Lesley has not always experienced that same welcoming attitude during her career.

“Any female professor in any of the hard sciences has likely faced those obstacles. When I started out, maybe five per cent of the professors in the hard sciences were female. In many cases, this number has not changed in the 20 years that I have been a professor. I was fortunate to have a couple of female role models in my career,” says Lesley, who completed her undergraduate degree and PhD at U of Toronto. “That’s changing in STEM (science, technology, engineering and mathematics). I’ve certainly not experienced any barriers in the dozen or so years working at Syncrude, but that’s an organization that values inclusivity and diversity. That attitude comes straight from the top and reflects the culture of inclusivity that is embedded at Syncrude; an organization that is led currently by a female engineer.”

Lesley’s sentiments were echoed by two of her field researchers, who appreciate how much she and other female leaders in STEM have helped change the landscape for the next generation of female scientists.

“I wasn’t really aware how women were positioned in science while I was an undergrad,” says Tara Colenbrander Nelson, a water scientist who has studied and worked with Lesley since 2001. “Because I had Lesley as a mentor, I probably wasn’t as aware of some of the challenges as others in the field.”

Yunyun Yan, a PhD student who has just joined Lesley’s group this last year from China, agrees with her colleague. “The expectations for me are no different than for anybody else,” she says.

Being able to work in the field without any barriers helps produce better research, Tara says.

“There’s still a lot of science that can be learned from these projects. It’s a unique circumstance and a great place to be learning,” says Tara. “And that’s important because we work on closure projects, what happens after the mine is finished. You want the best people and brightest minds working on that so the environment is protected.”

And it’s difficult having the best people when you don’t include half of the population.

“Industry partners who want to develop the smartest strategies for these grand challenges are not going to want to limit themselves,” Lesley says. “We need to do the best we can do to steward water. I’m glad to be a part of finding those solutions because water will always be a part of who I am.”

Tara Colenbrander

Tara Colenbrander Nelson, a water scientist who has studied and worked with Lesley since 2001


How do you make industrial effluent and mining tailings clean enough that it can be reused?

This story first appeared on Uoft News on March 14, 2019 (here).

How do you make industrial effluent – the discharged liquid waste sitting in tailings ponds and other bodies of water – clean enough that it can be reused?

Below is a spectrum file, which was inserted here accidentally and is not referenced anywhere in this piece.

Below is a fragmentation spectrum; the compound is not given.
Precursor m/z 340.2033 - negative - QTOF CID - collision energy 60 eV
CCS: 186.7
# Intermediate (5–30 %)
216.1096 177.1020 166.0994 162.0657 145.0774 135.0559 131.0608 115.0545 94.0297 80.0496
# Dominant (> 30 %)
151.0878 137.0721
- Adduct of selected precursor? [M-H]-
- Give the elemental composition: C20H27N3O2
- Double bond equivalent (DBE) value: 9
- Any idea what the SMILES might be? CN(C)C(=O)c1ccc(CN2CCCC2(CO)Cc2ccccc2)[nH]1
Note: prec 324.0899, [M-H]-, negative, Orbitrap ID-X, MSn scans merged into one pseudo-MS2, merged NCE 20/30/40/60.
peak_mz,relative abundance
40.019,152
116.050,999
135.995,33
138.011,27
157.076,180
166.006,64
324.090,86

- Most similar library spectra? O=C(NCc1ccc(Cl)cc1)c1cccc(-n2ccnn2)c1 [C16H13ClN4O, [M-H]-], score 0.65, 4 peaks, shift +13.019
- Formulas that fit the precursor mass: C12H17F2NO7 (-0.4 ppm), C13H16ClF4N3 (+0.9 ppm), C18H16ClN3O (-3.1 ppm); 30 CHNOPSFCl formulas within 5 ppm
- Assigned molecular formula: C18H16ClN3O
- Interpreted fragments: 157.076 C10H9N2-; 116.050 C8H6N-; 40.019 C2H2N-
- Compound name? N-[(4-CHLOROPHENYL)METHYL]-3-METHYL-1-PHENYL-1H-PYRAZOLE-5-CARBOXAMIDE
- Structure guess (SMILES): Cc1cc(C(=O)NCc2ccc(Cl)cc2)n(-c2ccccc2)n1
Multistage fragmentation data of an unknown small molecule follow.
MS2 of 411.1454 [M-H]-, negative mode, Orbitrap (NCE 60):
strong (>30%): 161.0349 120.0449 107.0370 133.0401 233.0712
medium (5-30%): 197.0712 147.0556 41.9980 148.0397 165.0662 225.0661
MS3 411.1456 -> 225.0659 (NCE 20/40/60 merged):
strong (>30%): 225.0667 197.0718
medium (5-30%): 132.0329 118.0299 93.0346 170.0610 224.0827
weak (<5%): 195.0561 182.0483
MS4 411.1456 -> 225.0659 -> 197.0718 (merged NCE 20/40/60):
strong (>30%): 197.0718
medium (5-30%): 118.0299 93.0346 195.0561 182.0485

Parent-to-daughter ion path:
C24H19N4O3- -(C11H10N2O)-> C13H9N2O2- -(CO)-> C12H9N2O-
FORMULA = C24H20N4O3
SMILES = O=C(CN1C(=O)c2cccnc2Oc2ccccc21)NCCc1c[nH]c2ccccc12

Vladimiros Papangelakis (ChemE) answered that question by treating water as a chemical.

“You have to do something to preserve, recover and reuse,” said Papangelakis, who is also the director of the Institute for Water Innovation. “To the same extent, you do similar things for all other expensive chemicals in any chemical process.

“The design is always in a way that you don’t waste your expensive chemicals.”

His forward osmosis-freeze concentration (FO-FC) hybrid process integrates the use of a spontaneous osmotic membrane step with natural freezing and simple chemicals, such as common salt, to separate and recover water from contaminated industrial effluents.

The water will likely not be drinkable after the process, he said, but it will be quite acceptable to be reused for industrial projects, which means the chemical plan won’t need to draw as much fresh water for its operations.

Forward osmosis is a process that has been refined and tested for about 10 years, using salt solutions like ammonium carbonate that decompose to gases and separate from the solution with modest heating.

Papangelakis and his research team were working with a new FO chemical invented by the Queen’s University department of chemistry. At the same time, his team was building a freezer unit simulating the effect of freezing on a Canadian lake in the north in order to produce ice to clean dirty water – when a eureka moment struck.

“The eureka moment was when we tried to combine these two things,” he explained. Instead of using a smelly, organic salt, “we found out that we could use any salt, if we combined the two processes and still be able to pull water through the membrane with minimum overall energy cost.”

In the end, the ice becomes the cleaner water that is recycled for industrial use.